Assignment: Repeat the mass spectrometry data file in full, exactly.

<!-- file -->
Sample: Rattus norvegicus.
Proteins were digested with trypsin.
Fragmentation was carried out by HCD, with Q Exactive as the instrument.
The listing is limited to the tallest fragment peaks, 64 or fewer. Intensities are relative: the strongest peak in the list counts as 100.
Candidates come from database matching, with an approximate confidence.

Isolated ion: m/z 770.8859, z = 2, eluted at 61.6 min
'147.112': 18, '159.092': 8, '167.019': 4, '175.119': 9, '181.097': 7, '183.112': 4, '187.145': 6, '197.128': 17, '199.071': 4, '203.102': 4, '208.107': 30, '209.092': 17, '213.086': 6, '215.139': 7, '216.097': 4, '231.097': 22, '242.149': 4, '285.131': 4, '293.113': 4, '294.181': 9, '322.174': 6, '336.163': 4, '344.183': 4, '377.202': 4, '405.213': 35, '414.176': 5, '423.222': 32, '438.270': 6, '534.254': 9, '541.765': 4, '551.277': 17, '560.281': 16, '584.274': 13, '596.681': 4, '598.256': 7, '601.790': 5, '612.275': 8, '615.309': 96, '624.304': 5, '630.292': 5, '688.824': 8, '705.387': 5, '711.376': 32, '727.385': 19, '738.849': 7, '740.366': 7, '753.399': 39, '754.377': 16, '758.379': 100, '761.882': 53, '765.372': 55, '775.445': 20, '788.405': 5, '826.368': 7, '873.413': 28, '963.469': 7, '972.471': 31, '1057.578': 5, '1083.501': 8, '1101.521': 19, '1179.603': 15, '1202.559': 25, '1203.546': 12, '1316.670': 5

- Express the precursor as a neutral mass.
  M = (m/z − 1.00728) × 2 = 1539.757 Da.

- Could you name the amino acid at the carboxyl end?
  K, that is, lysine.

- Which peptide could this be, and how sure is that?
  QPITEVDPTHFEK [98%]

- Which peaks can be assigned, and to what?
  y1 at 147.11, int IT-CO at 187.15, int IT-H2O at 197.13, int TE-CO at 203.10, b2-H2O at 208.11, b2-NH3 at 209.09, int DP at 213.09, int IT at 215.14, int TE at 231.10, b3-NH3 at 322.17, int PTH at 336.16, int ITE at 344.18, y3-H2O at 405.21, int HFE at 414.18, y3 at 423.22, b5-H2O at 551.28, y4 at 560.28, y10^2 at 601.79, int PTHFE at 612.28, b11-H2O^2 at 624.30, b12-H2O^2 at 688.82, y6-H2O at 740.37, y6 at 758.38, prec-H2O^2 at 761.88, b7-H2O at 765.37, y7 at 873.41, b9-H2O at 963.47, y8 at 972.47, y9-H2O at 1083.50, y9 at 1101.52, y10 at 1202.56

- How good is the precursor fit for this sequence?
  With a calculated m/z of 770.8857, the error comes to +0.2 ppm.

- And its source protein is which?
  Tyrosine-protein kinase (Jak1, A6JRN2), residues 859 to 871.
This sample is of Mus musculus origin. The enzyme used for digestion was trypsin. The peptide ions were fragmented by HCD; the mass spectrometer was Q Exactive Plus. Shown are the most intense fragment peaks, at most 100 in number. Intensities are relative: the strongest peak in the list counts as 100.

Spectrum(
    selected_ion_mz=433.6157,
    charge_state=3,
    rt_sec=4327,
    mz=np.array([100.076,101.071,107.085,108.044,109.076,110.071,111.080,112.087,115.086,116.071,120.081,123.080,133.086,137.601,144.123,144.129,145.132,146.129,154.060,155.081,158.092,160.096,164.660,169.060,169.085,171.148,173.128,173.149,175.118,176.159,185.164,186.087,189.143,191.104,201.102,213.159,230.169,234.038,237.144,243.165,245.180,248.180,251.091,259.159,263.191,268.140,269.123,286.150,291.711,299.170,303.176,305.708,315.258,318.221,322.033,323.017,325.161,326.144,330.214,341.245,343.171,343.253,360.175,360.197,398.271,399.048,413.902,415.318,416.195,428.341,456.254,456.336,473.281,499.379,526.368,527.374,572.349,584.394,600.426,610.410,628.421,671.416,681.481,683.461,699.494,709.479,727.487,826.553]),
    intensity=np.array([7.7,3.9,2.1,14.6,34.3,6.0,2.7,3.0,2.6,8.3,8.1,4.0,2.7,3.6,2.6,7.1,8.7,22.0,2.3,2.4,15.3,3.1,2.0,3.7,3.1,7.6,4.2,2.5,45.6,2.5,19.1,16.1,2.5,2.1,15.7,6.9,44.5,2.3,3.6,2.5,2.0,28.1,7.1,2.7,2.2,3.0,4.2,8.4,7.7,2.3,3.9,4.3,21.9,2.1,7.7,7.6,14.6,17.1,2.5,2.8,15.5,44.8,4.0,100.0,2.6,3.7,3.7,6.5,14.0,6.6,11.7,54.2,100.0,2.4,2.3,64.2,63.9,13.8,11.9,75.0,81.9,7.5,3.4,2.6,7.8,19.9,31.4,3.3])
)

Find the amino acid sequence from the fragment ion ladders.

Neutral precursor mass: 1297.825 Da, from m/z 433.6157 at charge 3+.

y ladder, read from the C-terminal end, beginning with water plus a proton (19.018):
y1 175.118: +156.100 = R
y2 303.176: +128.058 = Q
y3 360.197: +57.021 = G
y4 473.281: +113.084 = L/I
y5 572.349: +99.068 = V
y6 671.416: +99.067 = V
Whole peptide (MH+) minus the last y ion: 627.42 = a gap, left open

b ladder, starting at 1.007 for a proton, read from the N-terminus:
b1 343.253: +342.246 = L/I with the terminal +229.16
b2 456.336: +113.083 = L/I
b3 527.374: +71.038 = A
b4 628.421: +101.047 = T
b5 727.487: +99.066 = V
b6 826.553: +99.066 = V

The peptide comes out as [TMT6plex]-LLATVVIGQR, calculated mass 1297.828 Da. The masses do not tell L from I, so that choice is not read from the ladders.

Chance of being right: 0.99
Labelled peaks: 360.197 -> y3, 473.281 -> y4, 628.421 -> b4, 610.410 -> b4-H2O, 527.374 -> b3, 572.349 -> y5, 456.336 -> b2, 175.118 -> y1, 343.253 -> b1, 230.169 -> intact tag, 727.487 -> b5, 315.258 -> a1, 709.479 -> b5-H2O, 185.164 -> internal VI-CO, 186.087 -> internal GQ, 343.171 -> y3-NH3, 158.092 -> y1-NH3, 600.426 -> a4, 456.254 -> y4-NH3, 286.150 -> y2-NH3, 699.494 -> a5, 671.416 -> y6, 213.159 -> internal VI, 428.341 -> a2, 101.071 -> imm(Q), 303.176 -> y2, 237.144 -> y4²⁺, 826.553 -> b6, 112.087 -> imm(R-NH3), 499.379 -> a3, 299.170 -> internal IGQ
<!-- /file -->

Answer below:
Sample: Rattus norvegicus.
Proteins were digested with trypsin.
Fragmentation was carried out by HCD, with Q Exactive as the instrument.
The listing is limited to the tallest fragment peaks, 64 or fewer. Intensities are relative: the strongest peak in the list counts as 100.
Candidates come from database matching, with an approximate confidence.

Isolated ion: m/z 770.8859, z = 2, eluted at 61.6 min
'147.112': 18, '159.092': 8, '167.019': 4, '175.119': 9, '181.097': 7, '183.112': 4, '187.145': 6, '197.128': 17, '199.071': 4, '203.102': 4, '208.107': 30, '209.092': 17, '213.086': 6, '215.139': 7, '216.097': 4, '231.097': 22, '242.149': 4, '285.131': 4, '293.113': 4, '294.181': 9, '322.174': 6, '336.163': 4, '344.183': 4, '377.202': 4, '405.213': 35, '414.176': 5, '423.222': 32, '438.270': 6, '534.254': 9, '541.765': 4, '551.277': 17, '560.281': 16, '584.274': 13, '596.681': 4, '598.256': 7, '601.790': 5, '612.275': 8, '615.309': 96, '624.304': 5, '630.292': 5, '688.824': 8, '705.387': 5, '711.376': 32, '727.385': 19, '738.849': 7, '740.366': 7, '753.399': 39, '754.377': 16, '758.379': 100, '761.882': 53, '765.372': 55, '775.445': 20, '788.405': 5, '826.368': 7, '873.413': 28, '963.469': 7, '972.471': 31, '1057.578': 5, '1083.501': 8, '1101.521': 19, '1179.603': 15, '1202.559': 25, '1203.546': 12, '1316.670': 5

- Express the precursor as a neutral mass.
  M = (m/z − 1.00728) × 2 = 1539.757 Da.

- Could you name the amino acid at the carboxyl end?
  K, that is, lysine.

- Which peptide could this be, and how sure is that?
  QPITEVDPTHFEK [98%]

- Which peaks can be assigned, and to what?
  y1 at 147.11, int IT-CO at 187.15, int IT-H2O at 197.13, int TE-CO at 203.10, b2-H2O at 208.11, b2-NH3 at 209.09, int DP at 213.09, int IT at 215.14, int TE at 231.10, b3-NH3 at 322.17, int PTH at 336.16, int ITE at 344.18, y3-H2O at 405.21, int HFE at 414.18, y3 at 423.22, b5-H2O at 551.28, y4 at 560.28, y10^2 at 601.79, int PTHFE at 612.28, b11-H2O^2 at 624.30, b12-H2O^2 at 688.82, y6-H2O at 740.37, y6 at 758.38, prec-H2O^2 at 761.88, b7-H2O at 765.37, y7 at 873.41, b9-H2O at 963.47, y8 at 972.47, y9-H2O at 1083.50, y9 at 1101.52, y10 at 1202.56

- How good is the precursor fit for this sequence?
  With a calculated m/z of 770.8857, the error comes to +0.2 ppm.

- And its source protein is which?
  Tyrosine-protein kinase (Jak1, A6JRN2), residues 859 to 871.
This sample is of Mus musculus origin. The enzyme used for digestion was trypsin. The peptide ions were fragmented by HCD; the mass spectrometer was Q Exactive Plus. Shown are the most intense fragment peaks, at most 100 in number. Intensities are relative: the strongest peak in the list counts as 100.

Spectrum(
    selected_ion_mz=433.6157,
    charge_state=3,
    rt_sec=4327,
    mz=np.array([100.076,101.071,107.085,108.044,109.076,110.071,111.080,112.087,115.086,116.071,120.081,123.080,133.086,137.601,144.123,144.129,145.132,146.129,154.060,155.081,158.092,160.096,164.660,169.060,169.085,171.148,173.128,173.149,175.118,176.159,185.164,186.087,189.143,191.104,201.102,213.159,230.169,234.038,237.144,243.165,245.180,248.180,251.091,259.159,263.191,268.140,269.123,286.150,291.711,299.170,303.176,305.708,315.258,318.221,322.033,323.017,325.161,326.144,330.214,341.245,343.171,343.253,360.175,360.197,398.271,399.048,413.902,415.318,416.195,428.341,456.254,456.336,473.281,499.379,526.368,527.374,572.349,584.394,600.426,610.410,628.421,671.416,681.481,683.461,699.494,709.479,727.487,826.553]),
    intensity=np.array([7.7,3.9,2.1,14.6,34.3,6.0,2.7,3.0,2.6,8.3,8.1,4.0,2.7,3.6,2.6,7.1,8.7,22.0,2.3,2.4,15.3,3.1,2.0,3.7,3.1,7.6,4.2,2.5,45.6,2.5,19.1,16.1,2.5,2.1,15.7,6.9,44.5,2.3,3.6,2.5,2.0,28.1,7.1,2.7,2.2,3.0,4.2,8.4,7.7,2.3,3.9,4.3,21.9,2.1,7.7,7.6,14.6,17.1,2.5,2.8,15.5,44.8,4.0,100.0,2.6,3.7,3.7,6.5,14.0,6.6,11.7,54.2,100.0,2.4,2.3,64.2,63.9,13.8,11.9,75.0,81.9,7.5,3.4,2.6,7.8,19.9,31.4,3.3])
)

Find the amino acid sequence from the fragment ion ladders.

Neutral precursor mass: 1297.825 Da, from m/z 433.6157 at charge 3+.

y ladder, read from the C-terminal end, beginning with water plus a proton (19.018):
y1 175.118: +156.100 = R
y2 303.176: +128.058 = Q
y3 360.197: +57.021 = G
y4 473.281: +113.084 = L/I
y5 572.349: +99.068 = V
y6 671.416: +99.067 = V
Whole peptide (MH+) minus the last y ion: 627.42 = a gap, left open

b ladder, starting at 1.007 for a proton, read from the N-terminus:
b1 343.253: +342.246 = L/I with the terminal +229.16
b2 456.336: +113.083 = L/I
b3 527.374: +71.038 = A
b4 628.421: +101.047 = T
b5 727.487: +99.066 = V
b6 826.553: +99.066 = V

The peptide comes out as [TMT6plex]-LLATVVIGQR, calculated mass 1297.828 Da. The masses do not tell L from I, so that choice is not read from the ladders.

Chance of being right: 0.99
Labelled peaks: 360.197 -> y3, 473.281 -> y4, 628.421 -> b4, 610.410 -> b4-H2O, 527.374 -> b3, 572.349 -> y5, 456.336 -> b2, 175.118 -> y1, 343.253 -> b1, 230.169 -> intact tag, 727.487 -> b5, 315.258 -> a1, 709.479 -> b5-H2O, 185.164 -> internal VI-CO, 186.087 -> internal GQ, 343.171 -> y3-NH3, 158.092 -> y1-NH3, 600.426 -> a4, 456.254 -> y4-NH3, 286.150 -> y2-NH3, 699.494 -> a5, 671.416 -> y6, 213.159 -> internal VI, 428.341 -> a2, 101.071 -> imm(Q), 303.176 -> y2, 237.144 -> y4²⁺, 826.553 -> b6, 112.087 -> imm(R-NH3), 499.379 -> a3, 299.170 -> internal IGQ